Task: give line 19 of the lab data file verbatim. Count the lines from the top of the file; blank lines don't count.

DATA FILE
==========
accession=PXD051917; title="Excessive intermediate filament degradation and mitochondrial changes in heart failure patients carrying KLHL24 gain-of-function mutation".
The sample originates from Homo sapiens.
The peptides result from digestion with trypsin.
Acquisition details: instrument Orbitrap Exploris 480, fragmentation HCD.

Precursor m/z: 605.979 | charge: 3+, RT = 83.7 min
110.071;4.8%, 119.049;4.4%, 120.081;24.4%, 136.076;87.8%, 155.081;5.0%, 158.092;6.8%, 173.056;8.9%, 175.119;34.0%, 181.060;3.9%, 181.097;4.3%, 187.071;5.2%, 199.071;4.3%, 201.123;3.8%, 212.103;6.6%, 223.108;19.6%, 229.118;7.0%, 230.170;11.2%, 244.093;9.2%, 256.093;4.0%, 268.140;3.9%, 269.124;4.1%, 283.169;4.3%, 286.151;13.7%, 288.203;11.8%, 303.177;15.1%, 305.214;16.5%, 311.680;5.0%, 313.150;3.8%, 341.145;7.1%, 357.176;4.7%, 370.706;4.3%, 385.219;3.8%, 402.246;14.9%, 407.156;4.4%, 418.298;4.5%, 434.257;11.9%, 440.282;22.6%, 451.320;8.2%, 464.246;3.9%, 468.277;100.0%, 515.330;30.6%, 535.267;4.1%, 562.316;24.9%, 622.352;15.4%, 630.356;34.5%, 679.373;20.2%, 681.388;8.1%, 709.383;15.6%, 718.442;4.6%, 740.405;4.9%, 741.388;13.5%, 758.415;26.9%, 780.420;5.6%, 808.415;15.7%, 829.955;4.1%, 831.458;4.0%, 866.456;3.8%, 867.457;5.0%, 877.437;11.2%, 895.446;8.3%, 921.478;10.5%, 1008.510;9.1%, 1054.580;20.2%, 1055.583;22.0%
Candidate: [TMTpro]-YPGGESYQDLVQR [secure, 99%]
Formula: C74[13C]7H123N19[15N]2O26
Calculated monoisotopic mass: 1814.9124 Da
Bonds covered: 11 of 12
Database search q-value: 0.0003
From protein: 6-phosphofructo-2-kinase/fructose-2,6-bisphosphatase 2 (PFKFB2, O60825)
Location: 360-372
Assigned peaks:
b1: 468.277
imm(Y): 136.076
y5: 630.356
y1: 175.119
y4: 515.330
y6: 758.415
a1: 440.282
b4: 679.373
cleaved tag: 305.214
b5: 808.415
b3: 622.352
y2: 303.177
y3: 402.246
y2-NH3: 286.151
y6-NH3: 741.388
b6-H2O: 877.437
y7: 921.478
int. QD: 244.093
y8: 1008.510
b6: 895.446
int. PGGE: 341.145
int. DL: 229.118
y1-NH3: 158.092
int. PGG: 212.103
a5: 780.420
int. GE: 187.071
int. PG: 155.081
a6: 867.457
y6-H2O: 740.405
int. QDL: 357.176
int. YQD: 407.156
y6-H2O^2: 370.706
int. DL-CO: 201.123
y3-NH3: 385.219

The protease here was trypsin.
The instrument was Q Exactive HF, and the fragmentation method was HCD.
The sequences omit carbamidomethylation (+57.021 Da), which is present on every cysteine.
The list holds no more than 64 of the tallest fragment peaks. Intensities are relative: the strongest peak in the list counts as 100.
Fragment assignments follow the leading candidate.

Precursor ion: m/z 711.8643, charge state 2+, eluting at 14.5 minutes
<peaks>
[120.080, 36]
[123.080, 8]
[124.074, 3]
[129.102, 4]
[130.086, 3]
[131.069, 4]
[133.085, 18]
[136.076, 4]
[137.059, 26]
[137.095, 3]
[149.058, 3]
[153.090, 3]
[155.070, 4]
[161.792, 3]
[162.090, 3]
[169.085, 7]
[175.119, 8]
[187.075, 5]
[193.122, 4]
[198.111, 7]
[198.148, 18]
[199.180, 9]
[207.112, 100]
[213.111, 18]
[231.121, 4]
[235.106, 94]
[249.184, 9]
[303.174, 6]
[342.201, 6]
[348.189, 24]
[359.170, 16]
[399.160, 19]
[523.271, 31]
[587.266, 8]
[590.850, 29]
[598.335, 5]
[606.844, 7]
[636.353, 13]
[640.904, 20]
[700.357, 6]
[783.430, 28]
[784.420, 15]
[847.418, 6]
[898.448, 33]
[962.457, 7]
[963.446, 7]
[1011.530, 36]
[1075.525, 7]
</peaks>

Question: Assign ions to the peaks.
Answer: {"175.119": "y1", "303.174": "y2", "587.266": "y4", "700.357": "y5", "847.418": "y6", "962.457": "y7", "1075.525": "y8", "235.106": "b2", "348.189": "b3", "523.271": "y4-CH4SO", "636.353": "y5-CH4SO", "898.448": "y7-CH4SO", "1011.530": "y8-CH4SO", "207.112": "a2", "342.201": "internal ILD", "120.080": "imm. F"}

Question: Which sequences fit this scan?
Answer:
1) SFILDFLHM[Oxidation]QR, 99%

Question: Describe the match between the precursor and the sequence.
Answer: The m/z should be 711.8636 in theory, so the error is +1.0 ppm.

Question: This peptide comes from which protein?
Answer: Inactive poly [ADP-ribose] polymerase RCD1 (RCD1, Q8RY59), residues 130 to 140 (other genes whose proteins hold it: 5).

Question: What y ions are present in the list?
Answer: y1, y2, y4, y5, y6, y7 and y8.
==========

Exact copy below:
y4: 515.330